One of the goals of the EN1 courses is to help first-year students like you choose a major. I also hear, "Should I go to graduate school in [some field]?" pretty often. Here are a few thoughts that might help make your decisions easier.
- There is a lot of overlap across the engineering majors in the first two years, so it doesn't matter too much which you choose, at least at first.
- You'll take 6-8 required classes in your junior and senior years, but only a few of those will be memorable, and a few years after graduation, that will drop to one or two.
- If you ask a group of people who all decided to go to graduate school for at least 5 years and then went on to teaching careers based on those credentials,(let's call them "professors") whether going to graduate school is a good idea, most of them will say yes. But around 40% of engineering graduate students leave school before graduating. The view of engineering PhDs from outside of academia is considerably dimmer than from within.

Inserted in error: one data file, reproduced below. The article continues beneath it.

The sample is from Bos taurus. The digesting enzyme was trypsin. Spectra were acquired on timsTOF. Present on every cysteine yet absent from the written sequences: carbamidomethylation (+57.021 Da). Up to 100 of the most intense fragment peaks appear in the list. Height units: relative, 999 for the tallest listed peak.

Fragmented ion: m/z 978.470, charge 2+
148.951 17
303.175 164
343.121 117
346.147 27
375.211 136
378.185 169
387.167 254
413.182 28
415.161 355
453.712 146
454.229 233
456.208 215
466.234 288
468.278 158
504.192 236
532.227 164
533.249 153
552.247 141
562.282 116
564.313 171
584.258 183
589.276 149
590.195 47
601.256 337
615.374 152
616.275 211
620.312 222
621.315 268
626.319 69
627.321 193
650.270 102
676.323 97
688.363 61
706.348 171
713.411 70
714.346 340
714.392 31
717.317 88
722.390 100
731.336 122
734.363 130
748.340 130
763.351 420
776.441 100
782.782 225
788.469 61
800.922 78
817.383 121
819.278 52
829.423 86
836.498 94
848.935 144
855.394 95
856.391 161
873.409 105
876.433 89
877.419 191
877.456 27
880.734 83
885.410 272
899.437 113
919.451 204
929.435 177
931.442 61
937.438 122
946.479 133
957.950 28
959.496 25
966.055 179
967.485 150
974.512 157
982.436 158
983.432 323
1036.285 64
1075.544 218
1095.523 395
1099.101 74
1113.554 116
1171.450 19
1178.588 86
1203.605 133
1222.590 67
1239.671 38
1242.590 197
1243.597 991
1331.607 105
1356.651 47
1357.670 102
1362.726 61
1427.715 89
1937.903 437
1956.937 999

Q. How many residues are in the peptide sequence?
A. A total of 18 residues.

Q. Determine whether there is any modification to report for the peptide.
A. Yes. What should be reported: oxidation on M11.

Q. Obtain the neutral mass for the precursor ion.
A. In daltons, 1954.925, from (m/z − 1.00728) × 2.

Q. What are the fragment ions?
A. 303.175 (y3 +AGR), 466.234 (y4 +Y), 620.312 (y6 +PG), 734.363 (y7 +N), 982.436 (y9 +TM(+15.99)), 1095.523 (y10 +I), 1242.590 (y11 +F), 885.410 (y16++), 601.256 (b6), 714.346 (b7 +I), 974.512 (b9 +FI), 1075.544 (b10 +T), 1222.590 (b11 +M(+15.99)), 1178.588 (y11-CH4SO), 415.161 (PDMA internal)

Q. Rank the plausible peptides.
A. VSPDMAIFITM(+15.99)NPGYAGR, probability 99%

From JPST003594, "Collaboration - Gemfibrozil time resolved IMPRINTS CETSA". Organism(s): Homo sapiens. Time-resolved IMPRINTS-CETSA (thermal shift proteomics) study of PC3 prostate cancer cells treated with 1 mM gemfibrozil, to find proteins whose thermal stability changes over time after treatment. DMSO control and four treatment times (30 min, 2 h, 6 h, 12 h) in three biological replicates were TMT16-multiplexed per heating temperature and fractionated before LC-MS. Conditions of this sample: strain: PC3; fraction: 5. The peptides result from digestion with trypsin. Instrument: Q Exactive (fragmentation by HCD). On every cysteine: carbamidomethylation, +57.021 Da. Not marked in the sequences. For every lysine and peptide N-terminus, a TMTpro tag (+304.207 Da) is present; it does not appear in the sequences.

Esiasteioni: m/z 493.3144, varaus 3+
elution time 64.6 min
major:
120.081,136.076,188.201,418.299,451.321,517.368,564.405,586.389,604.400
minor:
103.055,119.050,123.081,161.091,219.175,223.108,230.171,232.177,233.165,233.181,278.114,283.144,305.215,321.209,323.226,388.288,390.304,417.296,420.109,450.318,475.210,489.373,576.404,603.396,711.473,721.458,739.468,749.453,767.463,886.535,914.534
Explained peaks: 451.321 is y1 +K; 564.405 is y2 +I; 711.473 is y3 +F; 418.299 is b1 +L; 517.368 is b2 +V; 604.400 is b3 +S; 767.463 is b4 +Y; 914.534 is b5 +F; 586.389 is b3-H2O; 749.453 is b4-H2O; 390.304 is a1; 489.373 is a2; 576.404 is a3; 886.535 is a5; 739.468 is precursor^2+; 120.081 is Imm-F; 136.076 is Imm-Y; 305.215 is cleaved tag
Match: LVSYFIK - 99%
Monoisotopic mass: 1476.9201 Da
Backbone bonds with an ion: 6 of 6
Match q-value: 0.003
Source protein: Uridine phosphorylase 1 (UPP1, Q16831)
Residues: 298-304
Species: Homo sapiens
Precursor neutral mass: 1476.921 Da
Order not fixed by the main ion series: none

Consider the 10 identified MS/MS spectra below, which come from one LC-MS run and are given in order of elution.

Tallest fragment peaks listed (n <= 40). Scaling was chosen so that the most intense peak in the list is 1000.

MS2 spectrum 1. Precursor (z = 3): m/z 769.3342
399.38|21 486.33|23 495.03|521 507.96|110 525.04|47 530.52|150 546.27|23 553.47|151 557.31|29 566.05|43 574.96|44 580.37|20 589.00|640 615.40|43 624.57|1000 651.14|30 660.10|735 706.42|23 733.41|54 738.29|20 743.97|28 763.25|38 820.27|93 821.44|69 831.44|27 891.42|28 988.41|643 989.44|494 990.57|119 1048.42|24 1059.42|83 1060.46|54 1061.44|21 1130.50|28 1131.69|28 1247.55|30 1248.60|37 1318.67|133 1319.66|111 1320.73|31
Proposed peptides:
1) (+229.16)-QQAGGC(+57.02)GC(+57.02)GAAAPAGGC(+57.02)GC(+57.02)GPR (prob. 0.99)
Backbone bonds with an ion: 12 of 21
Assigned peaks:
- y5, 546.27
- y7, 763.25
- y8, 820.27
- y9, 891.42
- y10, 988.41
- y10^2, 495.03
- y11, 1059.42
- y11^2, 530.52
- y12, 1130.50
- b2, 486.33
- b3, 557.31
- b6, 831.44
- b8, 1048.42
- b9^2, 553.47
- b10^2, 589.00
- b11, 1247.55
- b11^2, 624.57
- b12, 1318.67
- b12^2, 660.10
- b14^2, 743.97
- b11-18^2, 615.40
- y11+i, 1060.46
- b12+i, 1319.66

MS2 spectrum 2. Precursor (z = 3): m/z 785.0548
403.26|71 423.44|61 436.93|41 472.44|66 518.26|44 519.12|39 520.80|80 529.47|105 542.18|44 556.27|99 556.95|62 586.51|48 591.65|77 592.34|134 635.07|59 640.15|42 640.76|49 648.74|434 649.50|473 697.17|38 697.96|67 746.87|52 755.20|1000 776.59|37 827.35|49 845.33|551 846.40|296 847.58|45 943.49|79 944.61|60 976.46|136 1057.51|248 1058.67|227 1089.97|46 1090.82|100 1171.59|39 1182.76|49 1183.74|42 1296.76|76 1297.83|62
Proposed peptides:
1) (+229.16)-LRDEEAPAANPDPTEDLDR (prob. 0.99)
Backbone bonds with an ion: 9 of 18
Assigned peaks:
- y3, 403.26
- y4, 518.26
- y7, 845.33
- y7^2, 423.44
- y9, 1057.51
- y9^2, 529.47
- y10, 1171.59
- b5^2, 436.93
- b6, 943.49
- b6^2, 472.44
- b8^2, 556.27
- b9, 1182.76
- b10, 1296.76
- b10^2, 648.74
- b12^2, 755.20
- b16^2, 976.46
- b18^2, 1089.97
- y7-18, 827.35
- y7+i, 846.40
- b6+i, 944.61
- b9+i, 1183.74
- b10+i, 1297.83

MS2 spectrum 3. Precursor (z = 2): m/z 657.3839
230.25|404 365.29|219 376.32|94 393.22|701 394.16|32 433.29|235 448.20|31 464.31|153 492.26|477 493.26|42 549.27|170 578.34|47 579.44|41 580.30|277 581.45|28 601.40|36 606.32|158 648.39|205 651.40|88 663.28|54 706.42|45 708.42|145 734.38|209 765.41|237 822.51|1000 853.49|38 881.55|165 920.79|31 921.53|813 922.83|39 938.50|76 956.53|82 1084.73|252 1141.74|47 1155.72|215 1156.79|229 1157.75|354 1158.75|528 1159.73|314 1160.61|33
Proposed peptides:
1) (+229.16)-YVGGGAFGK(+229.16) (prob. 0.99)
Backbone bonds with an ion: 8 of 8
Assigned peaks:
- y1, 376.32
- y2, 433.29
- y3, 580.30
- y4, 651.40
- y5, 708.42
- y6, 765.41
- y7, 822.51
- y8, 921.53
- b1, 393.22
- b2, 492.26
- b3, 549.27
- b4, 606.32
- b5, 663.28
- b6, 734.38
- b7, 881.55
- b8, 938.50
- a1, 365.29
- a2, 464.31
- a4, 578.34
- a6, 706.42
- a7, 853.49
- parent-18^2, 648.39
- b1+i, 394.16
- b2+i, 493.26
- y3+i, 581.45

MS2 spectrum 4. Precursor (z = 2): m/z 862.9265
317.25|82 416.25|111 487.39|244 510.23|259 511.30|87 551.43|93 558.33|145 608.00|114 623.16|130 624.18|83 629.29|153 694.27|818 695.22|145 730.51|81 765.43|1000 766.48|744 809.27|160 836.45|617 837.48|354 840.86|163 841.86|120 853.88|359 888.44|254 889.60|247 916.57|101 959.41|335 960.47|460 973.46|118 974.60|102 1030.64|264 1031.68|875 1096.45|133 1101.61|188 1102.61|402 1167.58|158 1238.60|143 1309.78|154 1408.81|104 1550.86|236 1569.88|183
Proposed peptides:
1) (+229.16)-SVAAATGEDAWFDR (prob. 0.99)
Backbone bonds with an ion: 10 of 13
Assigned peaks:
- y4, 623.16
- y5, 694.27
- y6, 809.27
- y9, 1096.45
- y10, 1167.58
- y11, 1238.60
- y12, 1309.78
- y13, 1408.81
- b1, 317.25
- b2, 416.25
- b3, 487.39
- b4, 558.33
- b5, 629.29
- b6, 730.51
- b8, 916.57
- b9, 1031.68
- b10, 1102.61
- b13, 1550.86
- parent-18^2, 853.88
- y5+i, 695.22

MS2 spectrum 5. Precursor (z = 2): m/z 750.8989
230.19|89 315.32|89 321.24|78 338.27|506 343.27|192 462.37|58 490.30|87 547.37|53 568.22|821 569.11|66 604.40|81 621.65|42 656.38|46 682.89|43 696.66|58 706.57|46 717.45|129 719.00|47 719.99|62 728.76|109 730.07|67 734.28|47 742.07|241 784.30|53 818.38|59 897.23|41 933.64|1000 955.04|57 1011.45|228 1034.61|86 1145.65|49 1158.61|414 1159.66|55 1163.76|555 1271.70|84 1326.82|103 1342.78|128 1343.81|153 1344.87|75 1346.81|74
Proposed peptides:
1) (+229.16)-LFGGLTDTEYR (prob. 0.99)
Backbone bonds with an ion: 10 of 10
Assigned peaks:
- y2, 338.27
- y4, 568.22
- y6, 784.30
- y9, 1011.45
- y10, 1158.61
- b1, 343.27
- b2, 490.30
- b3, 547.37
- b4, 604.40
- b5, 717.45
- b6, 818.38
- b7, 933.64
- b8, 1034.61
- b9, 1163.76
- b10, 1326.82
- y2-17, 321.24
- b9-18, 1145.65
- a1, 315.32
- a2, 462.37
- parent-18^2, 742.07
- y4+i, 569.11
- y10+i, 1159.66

- For all the hiring I've been involved with at different engineering firms, across hundreds of applicants for a variety of engineering positions, majors and GPA's were on the edge of irrelevant. (This is definitely not the case for other pursuits, like medical school, where GPA's are crucial.) I once asked Nathan Seidle, the founder of Sparkfun whether he ever looked at GPA's in hiring. His response was, "No, I don't care about that. I want to see what they've built."